Recently, I listened to a debate regarding remarks made by a news commentator about a (female) State Department spokesperson. He called her out for skirting direct questions by the media, and another (female) State Department spokesperson called HIM out for being “sexist”. Now, if he’d said the same thing about me, I’d have considered it his opinion—wrong, of course, but his to state! I wouldn’t be labeling him.
So let’s take a look at the situation: “Feminists” want equal pay, equal opportunities in the workplace, and equal treatment in all respects. They should have it—no question. But it seems they don’t want equal accountability. That is, they still want to be talked to/about as a fair, delicate flower of womanhood. I’ve got news for them: they can’t have it both ways!
So I got the idea to look at my characters and ask them the question: What do you want? Here goes!
Lenore Seldon in Where Is Papa’s Shining Star: “I’ve gone hungry and homeless since the Depression hit. I just need good honest work with a salary large enough to provide the basic necessities for my niece Bobbie and me.”
Annie Ashley in Finding Papa’s Shining Star: “After Mum (Lenore Seldon) married Alan Ashley, I lived in luxury. I didn’t want or need anything. Then I met David and married him because I thought he’d be who I wanted him to be. I was wrong. Now I don’t know what I want.”
Jean Kingston in The Showboat Affair: “I wanted a home and family. I got an unfaithful husband and a daughter who took his side in everything. Now I want a chance to start over with the career I gave up—and maybe with a second chance at love.”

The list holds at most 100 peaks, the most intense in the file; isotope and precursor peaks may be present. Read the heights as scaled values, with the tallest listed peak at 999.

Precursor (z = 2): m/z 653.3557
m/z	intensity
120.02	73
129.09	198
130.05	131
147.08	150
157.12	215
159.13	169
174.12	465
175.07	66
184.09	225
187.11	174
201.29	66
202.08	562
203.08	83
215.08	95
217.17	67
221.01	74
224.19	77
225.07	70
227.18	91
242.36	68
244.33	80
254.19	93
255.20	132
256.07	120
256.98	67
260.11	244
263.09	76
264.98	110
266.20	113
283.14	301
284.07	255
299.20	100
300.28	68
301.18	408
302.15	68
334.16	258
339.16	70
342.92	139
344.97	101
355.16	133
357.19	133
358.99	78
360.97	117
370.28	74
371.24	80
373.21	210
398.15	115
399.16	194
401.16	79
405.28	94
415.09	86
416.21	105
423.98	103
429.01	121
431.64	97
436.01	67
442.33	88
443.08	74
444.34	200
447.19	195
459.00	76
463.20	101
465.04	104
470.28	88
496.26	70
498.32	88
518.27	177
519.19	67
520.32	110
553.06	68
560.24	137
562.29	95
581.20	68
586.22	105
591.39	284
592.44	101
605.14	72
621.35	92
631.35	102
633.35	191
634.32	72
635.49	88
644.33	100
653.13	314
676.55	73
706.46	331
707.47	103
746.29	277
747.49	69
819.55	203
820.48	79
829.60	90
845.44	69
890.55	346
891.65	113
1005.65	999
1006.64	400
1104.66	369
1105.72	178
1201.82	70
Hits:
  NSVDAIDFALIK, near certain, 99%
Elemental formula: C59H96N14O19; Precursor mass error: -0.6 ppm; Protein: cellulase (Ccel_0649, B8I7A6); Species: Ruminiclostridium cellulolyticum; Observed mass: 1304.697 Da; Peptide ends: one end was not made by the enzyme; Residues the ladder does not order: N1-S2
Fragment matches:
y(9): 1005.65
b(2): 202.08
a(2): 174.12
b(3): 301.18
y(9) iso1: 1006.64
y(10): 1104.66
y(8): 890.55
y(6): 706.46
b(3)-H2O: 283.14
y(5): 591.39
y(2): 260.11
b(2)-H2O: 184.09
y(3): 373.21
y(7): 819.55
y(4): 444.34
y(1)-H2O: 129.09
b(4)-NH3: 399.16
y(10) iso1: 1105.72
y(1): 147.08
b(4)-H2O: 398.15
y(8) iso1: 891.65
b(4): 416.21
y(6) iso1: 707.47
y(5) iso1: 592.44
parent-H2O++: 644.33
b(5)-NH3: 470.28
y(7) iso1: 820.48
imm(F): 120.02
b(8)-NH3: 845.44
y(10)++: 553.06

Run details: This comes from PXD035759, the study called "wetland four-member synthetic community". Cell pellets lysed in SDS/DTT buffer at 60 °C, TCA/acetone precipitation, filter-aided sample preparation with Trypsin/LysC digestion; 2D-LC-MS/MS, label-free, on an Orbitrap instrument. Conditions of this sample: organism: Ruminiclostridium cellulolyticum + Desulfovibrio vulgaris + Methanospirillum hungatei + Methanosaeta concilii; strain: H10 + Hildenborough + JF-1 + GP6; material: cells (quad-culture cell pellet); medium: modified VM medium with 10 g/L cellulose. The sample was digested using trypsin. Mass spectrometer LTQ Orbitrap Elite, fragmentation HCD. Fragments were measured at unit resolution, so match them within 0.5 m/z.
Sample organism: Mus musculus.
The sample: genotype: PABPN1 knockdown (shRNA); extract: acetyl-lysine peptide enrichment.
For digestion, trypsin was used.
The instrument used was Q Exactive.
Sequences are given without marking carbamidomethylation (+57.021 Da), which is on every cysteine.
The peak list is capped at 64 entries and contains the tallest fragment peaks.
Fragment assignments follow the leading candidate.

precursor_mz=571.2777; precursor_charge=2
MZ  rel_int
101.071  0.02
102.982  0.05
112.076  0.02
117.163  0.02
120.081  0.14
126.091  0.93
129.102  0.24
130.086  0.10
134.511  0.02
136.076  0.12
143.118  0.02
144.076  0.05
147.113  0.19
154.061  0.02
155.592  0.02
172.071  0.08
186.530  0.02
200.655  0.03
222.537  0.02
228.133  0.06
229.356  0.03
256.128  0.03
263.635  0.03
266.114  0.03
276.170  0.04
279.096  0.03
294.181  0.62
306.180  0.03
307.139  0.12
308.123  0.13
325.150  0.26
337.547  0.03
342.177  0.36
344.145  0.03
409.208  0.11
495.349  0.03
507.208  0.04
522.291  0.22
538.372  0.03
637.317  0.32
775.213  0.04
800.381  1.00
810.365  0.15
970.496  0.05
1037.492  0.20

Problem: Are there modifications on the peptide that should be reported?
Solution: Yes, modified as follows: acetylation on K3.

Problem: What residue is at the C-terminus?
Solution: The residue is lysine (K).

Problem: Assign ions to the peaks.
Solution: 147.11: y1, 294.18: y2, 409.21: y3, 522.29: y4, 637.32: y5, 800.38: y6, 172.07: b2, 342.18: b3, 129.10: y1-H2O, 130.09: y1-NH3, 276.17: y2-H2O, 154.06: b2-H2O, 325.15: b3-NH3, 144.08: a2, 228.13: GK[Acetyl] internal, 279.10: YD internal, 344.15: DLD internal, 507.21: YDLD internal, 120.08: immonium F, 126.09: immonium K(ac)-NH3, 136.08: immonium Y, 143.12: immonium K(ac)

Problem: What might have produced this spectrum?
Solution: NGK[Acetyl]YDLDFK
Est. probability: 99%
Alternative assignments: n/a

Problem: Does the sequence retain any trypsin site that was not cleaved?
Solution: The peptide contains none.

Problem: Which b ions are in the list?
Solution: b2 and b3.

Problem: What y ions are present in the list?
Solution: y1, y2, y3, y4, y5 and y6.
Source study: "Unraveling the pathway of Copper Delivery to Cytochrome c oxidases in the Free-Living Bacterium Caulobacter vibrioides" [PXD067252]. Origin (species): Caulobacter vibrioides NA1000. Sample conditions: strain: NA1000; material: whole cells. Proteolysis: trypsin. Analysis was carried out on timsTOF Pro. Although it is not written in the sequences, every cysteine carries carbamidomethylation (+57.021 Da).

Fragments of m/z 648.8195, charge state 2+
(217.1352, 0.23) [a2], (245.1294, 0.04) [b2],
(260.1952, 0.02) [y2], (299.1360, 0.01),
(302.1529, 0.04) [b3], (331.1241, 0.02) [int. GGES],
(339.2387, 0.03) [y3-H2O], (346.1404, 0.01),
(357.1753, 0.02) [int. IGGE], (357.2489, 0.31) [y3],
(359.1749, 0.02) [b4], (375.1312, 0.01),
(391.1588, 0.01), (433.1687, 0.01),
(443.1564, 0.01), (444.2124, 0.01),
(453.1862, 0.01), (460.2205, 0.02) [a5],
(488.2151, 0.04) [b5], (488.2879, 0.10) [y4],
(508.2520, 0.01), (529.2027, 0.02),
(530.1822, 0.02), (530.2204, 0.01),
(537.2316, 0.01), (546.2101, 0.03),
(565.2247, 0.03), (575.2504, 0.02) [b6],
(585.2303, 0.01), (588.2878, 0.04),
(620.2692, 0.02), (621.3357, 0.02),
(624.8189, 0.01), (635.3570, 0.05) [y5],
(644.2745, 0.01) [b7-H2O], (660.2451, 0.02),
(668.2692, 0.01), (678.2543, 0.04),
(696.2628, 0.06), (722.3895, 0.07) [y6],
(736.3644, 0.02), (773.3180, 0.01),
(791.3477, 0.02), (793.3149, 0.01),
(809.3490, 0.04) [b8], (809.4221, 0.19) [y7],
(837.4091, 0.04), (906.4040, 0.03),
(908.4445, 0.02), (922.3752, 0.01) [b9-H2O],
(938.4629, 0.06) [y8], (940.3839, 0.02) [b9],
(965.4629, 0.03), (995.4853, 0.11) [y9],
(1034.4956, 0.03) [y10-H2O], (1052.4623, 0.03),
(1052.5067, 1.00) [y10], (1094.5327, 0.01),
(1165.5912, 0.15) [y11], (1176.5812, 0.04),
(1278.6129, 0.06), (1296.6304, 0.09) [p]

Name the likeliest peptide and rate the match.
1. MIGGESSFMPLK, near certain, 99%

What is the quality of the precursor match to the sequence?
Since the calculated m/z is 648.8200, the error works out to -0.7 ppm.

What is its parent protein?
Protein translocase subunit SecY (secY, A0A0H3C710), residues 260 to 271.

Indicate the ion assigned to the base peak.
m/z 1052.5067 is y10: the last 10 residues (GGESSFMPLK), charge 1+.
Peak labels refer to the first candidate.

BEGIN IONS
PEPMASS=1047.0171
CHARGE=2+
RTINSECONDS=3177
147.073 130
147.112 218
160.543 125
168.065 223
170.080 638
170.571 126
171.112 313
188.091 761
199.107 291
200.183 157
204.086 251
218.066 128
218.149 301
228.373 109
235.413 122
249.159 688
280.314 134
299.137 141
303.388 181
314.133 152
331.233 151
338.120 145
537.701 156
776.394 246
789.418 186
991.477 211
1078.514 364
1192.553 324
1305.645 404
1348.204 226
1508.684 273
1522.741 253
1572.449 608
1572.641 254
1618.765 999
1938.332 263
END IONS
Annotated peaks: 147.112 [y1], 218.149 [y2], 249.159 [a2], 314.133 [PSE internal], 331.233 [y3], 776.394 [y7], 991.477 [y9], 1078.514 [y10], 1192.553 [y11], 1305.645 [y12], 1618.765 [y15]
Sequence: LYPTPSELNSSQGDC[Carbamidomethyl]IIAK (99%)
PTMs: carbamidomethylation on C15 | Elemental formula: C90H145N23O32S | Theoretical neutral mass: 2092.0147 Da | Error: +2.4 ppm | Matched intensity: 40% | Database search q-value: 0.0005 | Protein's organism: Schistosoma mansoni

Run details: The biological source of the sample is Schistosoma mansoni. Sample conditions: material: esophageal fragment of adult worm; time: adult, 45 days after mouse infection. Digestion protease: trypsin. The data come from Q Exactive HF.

Celeste Riley in Dancing with Velvet: “I just want my life to be something more than going to work, going home..basically going nowhere. Is that too much to ask? But the man I love wants more than I’m comfortable giving him, and now he’s gone off to this terrible world war. I want another chance at life!”
Tessa Steele in The Face on Miss Fanny’ Wall: “I want to find out why my great-grandmother’s picture is hanging on the wall of a former bordello…and I want Dale McCord to leave me alone while I find out. The problem is, I don’t want him to leave me alone forever…”
Penelope Pembroke in The Penelope Pembroke Cozy Mystery Series: “When I got up enough courage to take my son and leave his philandering father, all I wanted was to go home to my parents’ house, raise Bradley, take care of my mother during her last illness, and forget I’d ever wanted anything else. I was doing all right, too, until Sam showed up. Now I want him…but I’m a divorced Catholic, and I know he’s off limits. The trouble is, I can’t forget him—and I don’t want to.”
Trixie Collier Blake in The Dreamland Series: “I had everything I wanted as Ned’s wife. Then he got killed, and I didn’t know which way to turn. When I went back to my hometown, Dreamland, I just wanted to check out the building my grandfather left me, sell it, pocket the money, and move on. When I changed my mind and decided to stay on to rebuild my life, it wasn’t that simple. I ended up just wanting to stay alive from one day to the next!
Seven women, all products of their time and circumstances: the Depression, World War II, failed marriages, goals that don’t jive with those of the men they care about, early widowhood. What do they have in common? I think they focus on their immediate needs first, then their long-term goals. They don’t blame anyone else for their circumstances, and they accept the responsibility for their decisions. Also, while each one of them would support fair and equal treatment for women, I don’t think they’d whine about the inevitable slights which we all (men included) experience.
What advice might they give today’s militant whiners? That’s easy. Get a life!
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